Carl's photography incorporates black and white photography and colour portraiture. He uses traditional (analogue) photography methods i.e. film rather than digital and uses traditional processing methods to develop the film; creating the prints by hand in a dark room. Carl prefers to use traditional methods as this gives him more control over the final outcome of the prints. He renders the black and white photographs, mostly highly contrasty as he finds this makes the pictures more atmospheric. Within his portraits (in both mediums) he explores the relationship between the viewer and the subject. He achieves this by deliberately seeking out and incorporating people in his work who are on the fringes of society. The portraits ask the viewer specific questions about their preconceived ideas of people. These marginalised and sometimes suppressed groups provoke thoughts in the viewer and hopefully challenge the viewer (through his photographs) to regard the subjects in a new more positive light; freeing them of any preconceived ideas and prejudices. Carl's photographs are depictions of what inspires him. Currently nature: landscapes, portraiture and architecture.
Carl's sculpture and paintings takes its inspiration from a number of sources. As well as being influenced by the modernist genre he is predominantly inspired by the post modernist period. Within his sculptures he mainly tries to follow the concept of trying to create a piece of work that has vitality; from within that works in harmony with negative space and the surroundings. That is, trying to create work that has a presence and vitality in its own right.
The juxtaposed materials in his metal sculptures create tension. The rationale being, that the contrast of the different elements placed side by side create fusion were they meet; at the same time maintaining their unique identity. The contrast of the elements (straight and curved/long and short); create a dynamism as they “work” against each other were they touch. Additionally, the materials tell a story within their own right about their previous history during the manufacturing process.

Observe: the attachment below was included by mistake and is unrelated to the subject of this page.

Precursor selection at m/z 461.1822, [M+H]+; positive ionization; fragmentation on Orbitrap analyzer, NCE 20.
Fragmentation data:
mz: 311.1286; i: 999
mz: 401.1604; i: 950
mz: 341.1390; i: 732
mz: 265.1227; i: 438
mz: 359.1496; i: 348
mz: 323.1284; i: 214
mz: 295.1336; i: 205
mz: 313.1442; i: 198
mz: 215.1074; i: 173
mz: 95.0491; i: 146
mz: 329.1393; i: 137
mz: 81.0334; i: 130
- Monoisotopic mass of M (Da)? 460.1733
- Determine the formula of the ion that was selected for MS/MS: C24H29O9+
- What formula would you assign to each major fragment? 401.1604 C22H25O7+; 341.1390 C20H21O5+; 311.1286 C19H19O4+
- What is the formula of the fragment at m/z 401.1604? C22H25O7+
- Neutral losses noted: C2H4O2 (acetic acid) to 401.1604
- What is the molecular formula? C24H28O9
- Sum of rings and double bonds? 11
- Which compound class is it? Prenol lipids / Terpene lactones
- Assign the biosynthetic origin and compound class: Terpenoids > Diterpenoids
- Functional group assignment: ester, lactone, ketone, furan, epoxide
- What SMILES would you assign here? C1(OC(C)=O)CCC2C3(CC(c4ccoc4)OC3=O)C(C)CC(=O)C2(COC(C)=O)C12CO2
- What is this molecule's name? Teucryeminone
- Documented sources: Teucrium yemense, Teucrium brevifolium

Carl’s sculptures are influenced by constructivism and his paintings by surrealism. The surrealist element in most of his paintings and drawings and one of his sculptures deals with the subconscious. Carl does not try to create realism through the aforementioned media, believing that photography is more appropriate for this purpose. Instead, he attempts to capture the quintessence or vitality/energy of what he perceives through the creation of paintings and sculptures. Perhaps in his abstract paintings and sculptures of nudes, the totality of what woman symbolize to him on a psychological level; the fundamental nature of their power and magnificence. The characteristics of the surrealist style: being a combination of the depictive, the abstract, and the psychological.
The artists Carl considers most significant to his work include: Henry Moore, Picasso and Anthony Caro. He views both Moore’s and Picasso’s work as a representation of the sublime rather than a hackneyed or superficial depiction of beauty (Gilbert-Rolfe, 1999). Kant considers; that the beautiful charms whilst the sublime moves (Gilbert-Rolfe, 1999). Moore’s: Picasso’s and Caro’s art appears to be influenced by nature or the essence of their subject. Parallels to Caro’s assemblages are reflected in Carl’s metal sculptures. Additionally, Russian Constructivist influences can be seen in his metal sculptures; containing elements indicative of an industrial, angular nature with geometric abstraction.